The authors of 1 Corinthians and James allude to the creation of man in the image and likeness of God (1 Corinthians 11:7; James 3:9) and the author of Revelation tells us that “to him that overcometh will I grant to sit with me in my throne, even as I also overcame, and am set down with my Father in his throne.” (Revelation 3:21) We read in 1 John 3:2 that “are we the sons of God, and it doth not yet appear what we shall be: but we know that, when he shall appear, we shall be like him; for we shall see him as he is.” Many more scriptures put forth this idea (see also: Matthew 25:21, Acts 17:29, Galatians 4:7, Ephesians 4:13, 2 Timothy 2:10-12, 3 Nephi 27:27, 3 Nephi 28:30, D&C 88:107, D&C 93:20, D&C 130:1, D&C 132:1-24, D&C 133:57), but these will suffice.
There is enough evidence in the scriptures of New Testament to logically lead one to conclude that divinization is not only a possibility, but something the Savior wants each of us to receive as we come unto him, and this is exactly what those temporally closest to the apostles put forth.
Justin – Discourse To The Greeks 5
The Word exercises an influence which does not make poets: it does not equip philosophers nor skilled orators, but by its instruction it makes mortals immortal, mortals god. (Ante Nicene Fathers 1.272)
Theophilius (A.D. 180)
Neither, then, immortal nor yet mortal did He make him, but, as we have said above, capable of both; so that if he should incline to the things of immortality, keeping the commandment of God, he should receive as reward from Him immortality, and should become God. (Theophilus, ca. 180, To Autolycusv 2:27, in Ante-Nicene Fathers 2:105)
Cyprian (A.D. 200-258)
What Christ is, we Christians shall be, if we imitate Christ. (The Ante-Nicene Fathers, 5:469)
Irenaeus (A.D. 115-202)
God stood in the in the congregation of the gods, He judges among the gods.” He [here] refers to the Father and the Son, and those who have received the adoption; but these are the Church. (The Ante-Nicene Fathers, 1.419).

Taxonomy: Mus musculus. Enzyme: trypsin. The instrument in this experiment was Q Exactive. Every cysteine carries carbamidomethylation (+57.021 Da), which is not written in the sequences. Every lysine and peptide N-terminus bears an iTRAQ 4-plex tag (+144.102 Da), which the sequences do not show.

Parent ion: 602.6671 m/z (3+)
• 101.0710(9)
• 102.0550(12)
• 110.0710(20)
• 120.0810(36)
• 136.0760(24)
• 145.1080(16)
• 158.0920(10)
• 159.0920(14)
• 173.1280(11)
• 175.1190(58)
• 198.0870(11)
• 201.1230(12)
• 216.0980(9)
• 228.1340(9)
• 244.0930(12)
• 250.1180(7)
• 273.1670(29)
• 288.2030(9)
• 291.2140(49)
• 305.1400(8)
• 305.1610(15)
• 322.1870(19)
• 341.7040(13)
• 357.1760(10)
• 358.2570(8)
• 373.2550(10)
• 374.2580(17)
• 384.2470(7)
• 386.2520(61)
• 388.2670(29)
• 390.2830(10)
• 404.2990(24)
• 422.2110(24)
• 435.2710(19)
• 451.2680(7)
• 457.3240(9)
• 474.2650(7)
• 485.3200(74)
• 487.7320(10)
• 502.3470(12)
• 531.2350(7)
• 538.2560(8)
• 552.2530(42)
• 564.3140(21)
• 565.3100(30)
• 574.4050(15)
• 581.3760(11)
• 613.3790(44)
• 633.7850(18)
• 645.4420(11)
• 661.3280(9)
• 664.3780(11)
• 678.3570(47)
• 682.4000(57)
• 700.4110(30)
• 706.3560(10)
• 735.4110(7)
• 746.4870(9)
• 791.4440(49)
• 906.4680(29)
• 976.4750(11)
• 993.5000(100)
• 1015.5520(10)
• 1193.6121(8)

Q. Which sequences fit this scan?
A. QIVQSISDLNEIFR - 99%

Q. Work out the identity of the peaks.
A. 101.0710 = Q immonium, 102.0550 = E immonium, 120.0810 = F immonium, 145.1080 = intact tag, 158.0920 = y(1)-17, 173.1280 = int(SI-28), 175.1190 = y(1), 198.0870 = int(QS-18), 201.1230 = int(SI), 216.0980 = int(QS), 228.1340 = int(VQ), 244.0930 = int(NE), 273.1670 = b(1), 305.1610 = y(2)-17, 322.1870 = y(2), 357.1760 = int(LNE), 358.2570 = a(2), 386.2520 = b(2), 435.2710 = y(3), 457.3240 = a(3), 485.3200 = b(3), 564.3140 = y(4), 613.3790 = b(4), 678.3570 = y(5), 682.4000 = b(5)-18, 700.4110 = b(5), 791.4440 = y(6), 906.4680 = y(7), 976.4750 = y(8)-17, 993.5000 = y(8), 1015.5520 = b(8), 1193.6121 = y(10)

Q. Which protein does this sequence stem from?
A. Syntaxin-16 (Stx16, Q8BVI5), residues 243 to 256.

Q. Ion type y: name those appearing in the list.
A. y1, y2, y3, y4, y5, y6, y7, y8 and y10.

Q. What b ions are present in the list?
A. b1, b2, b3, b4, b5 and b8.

We have not been made gods from the beginning, but at first merely man, then at length gods. (The Ante-Nicene Fathers, 1:522)
Clement of Alexandria (A.D. 160-200)
It [the instruction and preparation] leads us to the endless and perfect end, teaching us beforehand the future life that we shall lead, according to God, and with gods; after we are freed from all punishment and penalty which we undergo…. After which redemption the reward and the honours are assigned to those who have become perfect; when they have got done with purification … they are called by the appellation of gods, being destined to sit on thrones with the other gods that have been first put in their places by the Saviour. (The Ante-Nicene Fathers, 2:539)
… knowing God, he will be made like God … and that man becomes God, since God so wills. (The Ante-Nicene Fathers, 2:271)
Hippolytus of Rome (A.D. 170-235)
And thou shalt be a companion of the Deity, and a co-heir with Christ, no longer enslaved by lusts or passions, and never again wasted by disease. For thou has become God … thou has been deified, and begotten unto immortality. This constitutes the import of the proverb, “Know thyself;” ie., discover God within thyself, for He has formed thee after His own image. (The Ante-Nicene Fathers, 5:153)
Origen (A.D. 185-253)
And thus the first-born of all creation, who is the first to be with God, and to attract to Himself divinity, is a being of more exalted rank than the other gods beside Him, of whom God is the God…. The true God, then, is “The God,” and those who are formed after Him are gods, images, as it were, of Him the prototype. (The Ante-Nicene Fathers, 10:323)
… other beings beside the true God, who have become gods by having a share of God. They may fear that the glory of Him who surpasses all creation may be lowered to the level of those other beings [ie., exalted man] called gods. (The Ante-Nicene Fathers, 10:323)